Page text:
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Politicians need not apply?

December 9, 2016

In case no one’s noticed, being a Washington insider isn’t exactly the prime qualification for inclusion in President-elect Trump’s cabinet nominees.

That’s not to say that being a political maven is an automatic disqualifier either.  If that were true Reince Priebus would not be Chief of Staff, but it certainly isn’t numero uno on the list of must-haves for consideration.

That’s scaring the pants off the political class.

“But that’s not the way we do things” or “this is so scary” is music to the ears of those voters who note wryly that politicians haven’t exactly proven their usefulness lately.

Seemingly still lost on the political elite is that while 62.5 million people did vote FOR Donald Trump, they were also voting AGAINST the political establishment.

If you imagine the electoral map as a blackboard, this election was meant to be an eraser.

There’s no doubt that this little experiment will either be the start of a reaffirmation of citizen-centered government or the disaster of a generation.

There is a danger is that in his somewhat single-minded focus on making America great again, the 45th President will forget that the rest of the world is neither inclined nor conditioned to overlook the same things that hardly make a ripple with the Trump base.

In a world climate that is looking to find excuses, however flimsy, to take umbrage at every deviation from long-established norms, it would at least be wise to acknowledge the existence of the edge, even if your intention is to build a bridge to the other side and move ahead.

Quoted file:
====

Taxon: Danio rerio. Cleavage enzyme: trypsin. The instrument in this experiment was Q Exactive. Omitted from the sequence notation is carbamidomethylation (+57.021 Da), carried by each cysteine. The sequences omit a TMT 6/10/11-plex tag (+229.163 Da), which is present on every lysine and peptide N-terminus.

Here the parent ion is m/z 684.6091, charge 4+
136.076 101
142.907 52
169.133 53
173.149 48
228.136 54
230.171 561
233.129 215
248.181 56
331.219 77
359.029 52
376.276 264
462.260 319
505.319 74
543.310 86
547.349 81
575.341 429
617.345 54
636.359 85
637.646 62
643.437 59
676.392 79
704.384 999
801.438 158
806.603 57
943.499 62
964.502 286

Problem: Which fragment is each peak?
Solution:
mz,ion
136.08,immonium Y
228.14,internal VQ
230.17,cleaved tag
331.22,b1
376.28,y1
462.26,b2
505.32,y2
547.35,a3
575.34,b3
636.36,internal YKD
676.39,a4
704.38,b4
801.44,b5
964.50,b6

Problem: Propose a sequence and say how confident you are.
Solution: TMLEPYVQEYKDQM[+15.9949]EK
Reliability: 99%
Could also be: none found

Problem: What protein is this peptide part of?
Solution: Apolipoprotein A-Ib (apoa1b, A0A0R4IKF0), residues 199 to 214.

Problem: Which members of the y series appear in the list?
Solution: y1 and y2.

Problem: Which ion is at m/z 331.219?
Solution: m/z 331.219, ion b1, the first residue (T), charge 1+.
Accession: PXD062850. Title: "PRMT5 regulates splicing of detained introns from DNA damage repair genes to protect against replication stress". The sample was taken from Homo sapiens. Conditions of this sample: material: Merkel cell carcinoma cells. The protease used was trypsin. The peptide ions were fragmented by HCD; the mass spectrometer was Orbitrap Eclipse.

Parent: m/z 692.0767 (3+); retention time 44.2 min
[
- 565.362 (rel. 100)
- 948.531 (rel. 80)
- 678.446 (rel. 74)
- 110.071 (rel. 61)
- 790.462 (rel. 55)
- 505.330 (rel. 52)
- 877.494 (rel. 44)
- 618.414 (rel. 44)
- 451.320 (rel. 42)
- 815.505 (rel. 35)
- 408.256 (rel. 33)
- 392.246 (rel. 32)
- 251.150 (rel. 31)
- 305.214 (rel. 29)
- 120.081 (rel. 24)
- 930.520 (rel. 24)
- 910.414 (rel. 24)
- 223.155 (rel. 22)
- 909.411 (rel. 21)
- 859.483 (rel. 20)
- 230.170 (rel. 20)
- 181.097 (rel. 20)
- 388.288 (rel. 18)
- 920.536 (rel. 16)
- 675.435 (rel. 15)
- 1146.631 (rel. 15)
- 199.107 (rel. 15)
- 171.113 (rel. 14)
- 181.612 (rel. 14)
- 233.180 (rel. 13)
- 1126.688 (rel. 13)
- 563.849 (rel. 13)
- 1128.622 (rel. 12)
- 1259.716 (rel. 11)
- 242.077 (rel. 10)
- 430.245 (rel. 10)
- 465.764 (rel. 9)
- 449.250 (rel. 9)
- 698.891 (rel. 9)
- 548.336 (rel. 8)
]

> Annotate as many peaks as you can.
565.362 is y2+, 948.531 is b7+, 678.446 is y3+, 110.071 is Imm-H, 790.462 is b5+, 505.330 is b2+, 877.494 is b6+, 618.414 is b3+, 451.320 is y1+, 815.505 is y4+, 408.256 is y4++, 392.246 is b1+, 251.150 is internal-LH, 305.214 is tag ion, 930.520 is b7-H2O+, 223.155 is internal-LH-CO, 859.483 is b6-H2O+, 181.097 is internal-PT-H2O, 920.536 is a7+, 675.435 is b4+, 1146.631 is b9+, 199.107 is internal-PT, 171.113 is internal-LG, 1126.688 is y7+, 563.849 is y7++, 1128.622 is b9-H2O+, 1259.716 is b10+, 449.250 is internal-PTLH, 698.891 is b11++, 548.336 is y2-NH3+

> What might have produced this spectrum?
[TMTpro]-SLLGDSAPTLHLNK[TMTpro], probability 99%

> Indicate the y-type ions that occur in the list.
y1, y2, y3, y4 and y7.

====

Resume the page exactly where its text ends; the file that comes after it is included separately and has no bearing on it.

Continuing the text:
There is also the reality that some people may find themselves caught in the rising tide of change.

While having people with a strong business or military background works well in smaller groups such as a cabinet setting, these picks will have an effect domestically on some 2+ million Federal government and civilian employees.

The concept of being judged on performance and outcomes will be a systemic shock, presuming of course that the administration can cut through the red tape and unionized civil service culture.

Think of it as the government equivalent of having to maintain a C average to keep your phone, and a B or better if you want additional data added to your package.

It isn’t as though the President-elect hasn’t fired warning shots. There’s been nothing sneaky about his methods so far.

You think your privileged government contractor status allows you unique perks?  Ask Boeing and Carrier how that works.

You think he isn’t serious about rekindling some sense of loyalty from the business community to the country that made their success possible?  Ask the Carrier workers what they think about that.

Think Obamacare can’t be changed?  Hold onto your hat.

Of the half-dozen or so core issues he campaigned on, the President-elect is already setting up the chess board to make them happen, preferably sooner rather than later.

Right now most of his base either thinks he’s right on target, or at worst they are willing to let him have it his way for awhile and see what happens.

If he is to make serious inroads into big things like the national debt or military preparedness, at some point the shoe is going to pinch somebody’s toes.

One thing you can be fairly certain of…the sacred cows are being hazed over the hill to retirement.

From → op-ed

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